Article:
There’s a secret way to take advantage of an upswing in gold, with potential for huge returns. But no one in the media will tell you about it. Gold prices have been in decline since the summer of 2011; we all know that. The yellow metal fell over eight percent year-to-date, but gold miners took far larger hits. Barrick Gold Corporation (NYSE/ABX), for instance, dropped by more than 36% in the same timeframe.
Its decline doubled the gold sell-off! Why did Barrick’s stock price fall so much further than gold prices? The obvious answer is that mining is a capital-intensive industry, and low commodity prices mean smaller margins. But here’s the key takeaway: the reverse is also possible.
When gold prices make their eventual resurgence, Barrick will likely be the big winner. If it fell twice as far as gold, it can also rise twice as high. The company’s vulnerability during periods of weak prices is equal to its strength during times of persistently high prices.
Let me explain.
The New Barrick Gold Could Jump 75%
Barrick isn’t the company it used to be. The change in Barrick’s identity is mostly synonymous with its change in leadership. Founded by famous miner and philanthropist Peter Munk, Barrick’s ethos was one of stature and grandeur. Munk wanted a behemoth of a firm, one that could expand operations across the planet and diversify its range of metals.
Munk drained Barrick’s cash reserves on costly acquisitions, leaving the company indebted and overextended. Two of his larger purchases, a copper mine in Zambia and a gold mine between Chile and Argentina, cost the company $15.9 billion. Coincidentally, the firm has $13.0 billion in debt. Like I said, Munk wanted a large and dynamic firm, but it didn’t work because his vision had no place in reality.
Enter, John Thornton. When Munk retired in 2014, Barrick brought in a stranger to the mining industry as his replacement. Brilliant and competitive, John Thornton had previously risen through the ranks at Goldman Sachs, eventually helping run the firm as President and Co-Chief Operating Officer. (Source: The Wall Street Journal, March 25, 2003.)
In his short tenure, he’d begun to carve Barrick into a different company altogether. No more stature, no more grandeur —Thornton just wants to earn profits. Middle layers of bureaucracy were axed because information was getting lost between mine managers and upper executives, and greater autonomy was given to local operations. Thornton sees his job as mainly operational; streamlining costs while letting miners do what they do best. (Source: Canadian Business, July 3, 2015.)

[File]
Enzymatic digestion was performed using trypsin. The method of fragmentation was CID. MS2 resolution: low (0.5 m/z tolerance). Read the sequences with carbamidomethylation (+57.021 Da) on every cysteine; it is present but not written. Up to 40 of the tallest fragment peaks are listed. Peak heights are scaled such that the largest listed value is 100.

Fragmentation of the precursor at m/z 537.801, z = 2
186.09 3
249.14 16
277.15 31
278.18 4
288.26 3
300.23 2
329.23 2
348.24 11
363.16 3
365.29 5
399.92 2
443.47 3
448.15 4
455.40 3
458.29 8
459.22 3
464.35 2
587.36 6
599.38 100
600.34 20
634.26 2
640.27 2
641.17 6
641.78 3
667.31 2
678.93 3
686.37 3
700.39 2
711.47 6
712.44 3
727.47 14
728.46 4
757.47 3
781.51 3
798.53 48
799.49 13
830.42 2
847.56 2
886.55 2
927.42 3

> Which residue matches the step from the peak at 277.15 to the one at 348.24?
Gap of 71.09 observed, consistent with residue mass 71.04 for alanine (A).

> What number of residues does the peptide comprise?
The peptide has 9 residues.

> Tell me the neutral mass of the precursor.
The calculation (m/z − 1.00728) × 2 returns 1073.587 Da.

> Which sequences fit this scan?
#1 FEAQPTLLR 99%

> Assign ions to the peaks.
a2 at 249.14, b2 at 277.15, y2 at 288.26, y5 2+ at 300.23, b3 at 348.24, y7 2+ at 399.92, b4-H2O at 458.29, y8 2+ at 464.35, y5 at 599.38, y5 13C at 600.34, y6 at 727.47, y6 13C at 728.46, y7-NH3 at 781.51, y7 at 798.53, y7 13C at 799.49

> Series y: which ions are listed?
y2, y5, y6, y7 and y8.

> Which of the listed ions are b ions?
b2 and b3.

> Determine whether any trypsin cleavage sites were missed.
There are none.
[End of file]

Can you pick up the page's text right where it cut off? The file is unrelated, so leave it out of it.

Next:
Barrick Poised to Win if Gold Regains Safe Haven Status
Thornton’s strategy is not only clever; it shows how clearly he sees the road ahead. Prices are in decline and you need cost cutting to survive that kind of environment, but you want to stay nimble.
The company is using the current lull to pay down its debt. Nearly $850 million has already gone towards repayment, with another $3.0 billion scheduled in the remainder of 2015. Barrick’s all-in sustaining cost for producing gold is $860.00 to $895.00, meaning they can weather the storm until gold prices rebound. (Source: Barrick FY2015 Outlook, last accessed August 3, 2015.)
But are gold prices going to rebound? Well, there’s increased buying activity in China. In June, the Chinese stock market crash thundered around the world and investors could only watch, spellbound as the Shanghai Composite Index slid by 30%. But when an aftershock sent the market plunging again last week, investors finally started heading back to safe haven assets like gold.
If gold returns to its previous peak of $1,900, it would reflect a 75% gain from its current level. We’ve seen Barrick’s losses double the decline in gold prices. Consider this; a rout in prices will drive smaller mines out of business. They do not operate at economies of scale, meaning they have a higher cost of production. As the supply of gold shrinks and demands rises, market consolidation could drive Barrick’s upswing to double gold’s rise, leading it to a 150% gain.